Per Huttner is proud to announce that he will perform Ghetto Gucci at documenta fifteen, in Kassel June 17, 18 and 19
In Ghetto Gucci artists from Haiti and Sweden invite the audience to reflect on the role of visions, dreams and life goals in our lives. Whether we live in great poverty or in enormous wealth, we encounter relentless advertising images, media reports and slogans that tell us what to think and how to act. How can we collectively find alternatives? Art offers other perspectives. With art, we can engage with each other with our bodies, with real emotions, create real exchanges and give each other support.
The two performance artists Michel La Fleur and Jerry Reginald Chery appear on a dark stage. They are dressed in “bling-bling” and Gucci copies. They stare coldly at the audience and at the same time caress live kittens in their arms. Carima Neusser and Adriana Benjamin enter the stage and they dance together. We see that through dance they develop another form of freedom and alternative ways to communicate. By creating and dancing together the artists become intimate with life in new ways. Music, movement and props enable them to formulate new hope and new goals. Huttner provides the soundscape for the entire performance.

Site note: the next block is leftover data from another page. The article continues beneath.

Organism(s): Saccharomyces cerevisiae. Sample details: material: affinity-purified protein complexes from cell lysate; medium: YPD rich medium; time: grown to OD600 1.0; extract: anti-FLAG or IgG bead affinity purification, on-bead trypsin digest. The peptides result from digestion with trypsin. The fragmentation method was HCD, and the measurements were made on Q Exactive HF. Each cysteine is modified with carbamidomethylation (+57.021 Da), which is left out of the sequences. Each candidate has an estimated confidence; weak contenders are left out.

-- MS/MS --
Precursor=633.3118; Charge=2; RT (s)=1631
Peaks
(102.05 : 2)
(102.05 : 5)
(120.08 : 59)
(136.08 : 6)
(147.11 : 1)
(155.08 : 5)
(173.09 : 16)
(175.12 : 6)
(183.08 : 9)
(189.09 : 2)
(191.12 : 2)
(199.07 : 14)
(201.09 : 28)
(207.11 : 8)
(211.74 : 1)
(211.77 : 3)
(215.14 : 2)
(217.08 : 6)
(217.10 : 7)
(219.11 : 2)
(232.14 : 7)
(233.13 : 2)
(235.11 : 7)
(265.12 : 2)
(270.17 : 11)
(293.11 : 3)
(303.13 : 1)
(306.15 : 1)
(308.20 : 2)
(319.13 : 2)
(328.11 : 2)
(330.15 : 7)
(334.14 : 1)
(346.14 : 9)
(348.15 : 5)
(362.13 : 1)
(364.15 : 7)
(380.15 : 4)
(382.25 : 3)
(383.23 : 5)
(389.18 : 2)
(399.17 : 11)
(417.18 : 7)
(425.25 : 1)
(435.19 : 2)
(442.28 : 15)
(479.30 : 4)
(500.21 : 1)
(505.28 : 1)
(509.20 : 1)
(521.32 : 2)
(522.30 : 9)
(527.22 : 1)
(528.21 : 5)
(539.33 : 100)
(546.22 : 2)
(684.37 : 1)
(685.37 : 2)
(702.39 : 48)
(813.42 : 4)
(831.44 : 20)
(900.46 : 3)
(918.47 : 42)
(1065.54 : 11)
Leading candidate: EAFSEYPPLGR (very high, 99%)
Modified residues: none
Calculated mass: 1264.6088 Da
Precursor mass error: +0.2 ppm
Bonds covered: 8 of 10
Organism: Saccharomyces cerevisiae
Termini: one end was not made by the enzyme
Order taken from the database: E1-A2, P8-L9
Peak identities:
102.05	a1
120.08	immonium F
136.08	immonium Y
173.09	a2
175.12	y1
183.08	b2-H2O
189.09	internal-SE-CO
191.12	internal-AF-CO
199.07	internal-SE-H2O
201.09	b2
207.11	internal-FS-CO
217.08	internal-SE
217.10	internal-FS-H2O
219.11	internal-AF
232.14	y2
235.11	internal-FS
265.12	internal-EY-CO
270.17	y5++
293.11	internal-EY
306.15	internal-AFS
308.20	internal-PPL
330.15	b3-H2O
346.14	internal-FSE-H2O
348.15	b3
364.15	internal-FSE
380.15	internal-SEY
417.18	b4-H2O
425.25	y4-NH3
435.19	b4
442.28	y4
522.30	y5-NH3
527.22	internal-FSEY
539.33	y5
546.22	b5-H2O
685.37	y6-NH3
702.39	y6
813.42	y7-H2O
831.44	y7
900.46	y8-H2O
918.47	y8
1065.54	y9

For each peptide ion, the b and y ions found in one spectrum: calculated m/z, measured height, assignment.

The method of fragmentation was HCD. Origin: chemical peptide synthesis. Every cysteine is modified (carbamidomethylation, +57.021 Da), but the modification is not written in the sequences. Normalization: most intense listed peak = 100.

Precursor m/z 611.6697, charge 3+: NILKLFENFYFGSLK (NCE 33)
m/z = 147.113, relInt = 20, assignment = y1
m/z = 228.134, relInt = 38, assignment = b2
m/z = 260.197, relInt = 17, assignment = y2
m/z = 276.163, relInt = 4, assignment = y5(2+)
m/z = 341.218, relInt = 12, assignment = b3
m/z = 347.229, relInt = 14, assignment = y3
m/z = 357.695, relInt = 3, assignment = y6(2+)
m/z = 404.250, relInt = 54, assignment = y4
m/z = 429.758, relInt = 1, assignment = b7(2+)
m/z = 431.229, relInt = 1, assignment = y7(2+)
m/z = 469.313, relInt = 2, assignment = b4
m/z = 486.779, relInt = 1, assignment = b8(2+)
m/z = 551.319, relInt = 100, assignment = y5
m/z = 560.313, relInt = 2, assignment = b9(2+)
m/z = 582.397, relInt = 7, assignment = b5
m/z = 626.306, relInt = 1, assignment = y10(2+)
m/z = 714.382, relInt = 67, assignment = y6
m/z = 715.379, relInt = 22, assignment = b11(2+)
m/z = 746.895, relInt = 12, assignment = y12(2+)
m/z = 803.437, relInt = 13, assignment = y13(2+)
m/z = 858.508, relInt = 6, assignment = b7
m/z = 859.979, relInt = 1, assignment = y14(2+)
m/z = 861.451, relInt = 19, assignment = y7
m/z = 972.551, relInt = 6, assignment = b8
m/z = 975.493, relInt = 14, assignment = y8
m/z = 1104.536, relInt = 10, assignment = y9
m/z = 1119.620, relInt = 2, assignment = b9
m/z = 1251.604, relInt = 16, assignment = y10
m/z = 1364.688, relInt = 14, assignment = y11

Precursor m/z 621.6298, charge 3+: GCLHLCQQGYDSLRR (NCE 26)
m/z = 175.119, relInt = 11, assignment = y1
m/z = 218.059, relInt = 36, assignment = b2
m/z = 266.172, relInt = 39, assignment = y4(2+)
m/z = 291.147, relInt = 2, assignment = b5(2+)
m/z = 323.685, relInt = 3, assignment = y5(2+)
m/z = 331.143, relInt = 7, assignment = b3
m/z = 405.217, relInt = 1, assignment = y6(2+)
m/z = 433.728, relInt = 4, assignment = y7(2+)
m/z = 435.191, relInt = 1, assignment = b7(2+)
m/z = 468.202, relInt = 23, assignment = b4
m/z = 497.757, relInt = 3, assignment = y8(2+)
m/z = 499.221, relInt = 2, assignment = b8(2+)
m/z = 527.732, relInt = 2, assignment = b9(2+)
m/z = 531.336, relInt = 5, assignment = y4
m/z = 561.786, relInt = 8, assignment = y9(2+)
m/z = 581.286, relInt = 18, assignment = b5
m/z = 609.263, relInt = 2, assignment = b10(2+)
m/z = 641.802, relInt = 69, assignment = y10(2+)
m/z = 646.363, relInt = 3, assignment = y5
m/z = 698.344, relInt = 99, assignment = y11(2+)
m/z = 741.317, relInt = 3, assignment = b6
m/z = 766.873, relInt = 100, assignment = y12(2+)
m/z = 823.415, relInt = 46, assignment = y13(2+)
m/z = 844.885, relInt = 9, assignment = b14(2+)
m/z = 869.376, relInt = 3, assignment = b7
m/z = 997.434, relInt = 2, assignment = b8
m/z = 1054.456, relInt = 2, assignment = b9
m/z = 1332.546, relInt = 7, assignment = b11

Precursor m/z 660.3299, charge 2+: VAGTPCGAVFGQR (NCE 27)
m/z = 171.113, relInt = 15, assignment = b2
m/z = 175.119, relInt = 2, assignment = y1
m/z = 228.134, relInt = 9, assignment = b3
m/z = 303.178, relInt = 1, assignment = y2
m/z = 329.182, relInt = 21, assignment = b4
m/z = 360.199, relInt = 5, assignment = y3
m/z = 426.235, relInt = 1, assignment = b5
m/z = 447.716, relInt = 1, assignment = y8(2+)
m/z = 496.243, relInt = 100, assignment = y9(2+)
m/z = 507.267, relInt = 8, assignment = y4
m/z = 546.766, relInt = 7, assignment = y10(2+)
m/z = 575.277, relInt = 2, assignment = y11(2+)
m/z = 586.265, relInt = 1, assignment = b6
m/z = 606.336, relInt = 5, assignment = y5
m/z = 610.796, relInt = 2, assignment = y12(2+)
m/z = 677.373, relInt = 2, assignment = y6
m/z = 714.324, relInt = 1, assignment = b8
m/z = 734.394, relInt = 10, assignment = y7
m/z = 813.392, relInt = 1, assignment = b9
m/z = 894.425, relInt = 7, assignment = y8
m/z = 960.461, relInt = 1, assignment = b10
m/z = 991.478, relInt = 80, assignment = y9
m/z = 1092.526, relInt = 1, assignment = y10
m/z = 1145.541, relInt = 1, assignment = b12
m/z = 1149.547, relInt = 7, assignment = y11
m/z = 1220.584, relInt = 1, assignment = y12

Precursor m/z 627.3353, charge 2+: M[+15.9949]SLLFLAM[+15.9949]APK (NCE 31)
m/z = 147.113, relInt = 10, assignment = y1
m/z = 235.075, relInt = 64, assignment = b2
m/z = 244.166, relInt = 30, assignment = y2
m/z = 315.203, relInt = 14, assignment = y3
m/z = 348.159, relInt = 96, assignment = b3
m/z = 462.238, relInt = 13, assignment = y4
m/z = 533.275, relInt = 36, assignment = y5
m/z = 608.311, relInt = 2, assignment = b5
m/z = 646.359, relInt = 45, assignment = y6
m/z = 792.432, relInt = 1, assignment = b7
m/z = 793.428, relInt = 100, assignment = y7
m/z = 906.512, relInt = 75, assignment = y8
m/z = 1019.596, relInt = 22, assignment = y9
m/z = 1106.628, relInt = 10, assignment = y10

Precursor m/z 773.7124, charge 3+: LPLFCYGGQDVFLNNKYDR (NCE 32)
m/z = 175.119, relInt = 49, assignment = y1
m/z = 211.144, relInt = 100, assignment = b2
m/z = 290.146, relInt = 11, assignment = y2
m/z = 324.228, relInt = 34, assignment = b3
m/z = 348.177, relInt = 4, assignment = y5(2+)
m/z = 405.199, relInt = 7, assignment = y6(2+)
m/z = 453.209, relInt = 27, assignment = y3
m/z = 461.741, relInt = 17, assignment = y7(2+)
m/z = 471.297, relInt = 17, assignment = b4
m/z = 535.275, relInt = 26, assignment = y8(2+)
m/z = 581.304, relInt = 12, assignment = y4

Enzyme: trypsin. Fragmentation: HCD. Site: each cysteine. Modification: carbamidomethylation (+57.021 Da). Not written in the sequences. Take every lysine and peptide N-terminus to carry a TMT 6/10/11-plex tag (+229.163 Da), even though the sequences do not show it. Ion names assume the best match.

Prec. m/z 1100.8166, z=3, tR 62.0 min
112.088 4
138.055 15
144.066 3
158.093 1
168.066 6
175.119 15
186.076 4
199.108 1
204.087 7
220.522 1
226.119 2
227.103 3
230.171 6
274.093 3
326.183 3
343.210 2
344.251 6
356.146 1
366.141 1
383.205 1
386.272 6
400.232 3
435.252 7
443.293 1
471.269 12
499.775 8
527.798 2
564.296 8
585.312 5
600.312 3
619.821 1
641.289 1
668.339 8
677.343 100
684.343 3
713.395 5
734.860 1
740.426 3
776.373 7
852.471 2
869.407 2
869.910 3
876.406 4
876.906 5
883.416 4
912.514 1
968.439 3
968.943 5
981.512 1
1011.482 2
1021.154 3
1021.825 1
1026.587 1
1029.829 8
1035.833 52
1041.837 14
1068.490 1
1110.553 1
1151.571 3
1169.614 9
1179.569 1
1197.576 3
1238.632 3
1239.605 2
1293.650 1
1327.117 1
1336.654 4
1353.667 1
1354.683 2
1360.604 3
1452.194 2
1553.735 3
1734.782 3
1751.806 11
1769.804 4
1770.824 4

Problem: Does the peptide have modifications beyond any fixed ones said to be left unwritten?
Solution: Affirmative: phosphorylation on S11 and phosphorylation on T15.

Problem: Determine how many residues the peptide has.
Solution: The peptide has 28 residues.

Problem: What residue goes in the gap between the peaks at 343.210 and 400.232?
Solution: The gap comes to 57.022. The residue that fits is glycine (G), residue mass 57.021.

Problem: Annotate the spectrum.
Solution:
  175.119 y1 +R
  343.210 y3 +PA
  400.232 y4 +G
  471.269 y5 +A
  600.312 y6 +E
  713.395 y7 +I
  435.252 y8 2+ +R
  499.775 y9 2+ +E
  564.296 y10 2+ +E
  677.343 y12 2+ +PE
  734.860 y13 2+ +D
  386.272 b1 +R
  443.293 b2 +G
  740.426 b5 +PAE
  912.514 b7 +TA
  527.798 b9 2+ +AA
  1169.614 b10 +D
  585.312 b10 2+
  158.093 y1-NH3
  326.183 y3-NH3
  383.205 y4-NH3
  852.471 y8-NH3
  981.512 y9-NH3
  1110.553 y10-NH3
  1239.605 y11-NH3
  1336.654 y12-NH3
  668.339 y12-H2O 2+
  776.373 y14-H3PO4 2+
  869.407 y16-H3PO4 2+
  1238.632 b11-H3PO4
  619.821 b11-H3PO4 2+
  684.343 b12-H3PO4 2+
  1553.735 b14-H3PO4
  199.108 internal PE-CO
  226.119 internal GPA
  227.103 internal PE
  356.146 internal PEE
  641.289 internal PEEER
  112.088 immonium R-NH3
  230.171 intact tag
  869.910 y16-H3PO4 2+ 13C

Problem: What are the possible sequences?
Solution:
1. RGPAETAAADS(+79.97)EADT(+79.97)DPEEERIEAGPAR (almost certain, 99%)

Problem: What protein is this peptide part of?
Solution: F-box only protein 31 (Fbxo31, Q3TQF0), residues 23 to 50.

Between the different tableaux, romantic paintings of heroes from the Haitian revolution are projected on stage. The Haitian revolution is an important inspiration for Haitians who want to change their lives. What dreams of another life drove the slave uprising 1791-1804? Ghetto Gucci inspires artists and audience alike to learn from each other, from history and to reflect on what kind of future we can imagine individually and collectively.
Ghetto Gucci is a performance developed jointly by Swedish and Haitian artists under the direction of the Swedish choreographer Carima Neusser. It will also be shown at Weld in Stockholm June 26 and 27. The presentations are supported by the Swedish Arts Grants Committee and The Swedish Arts Council.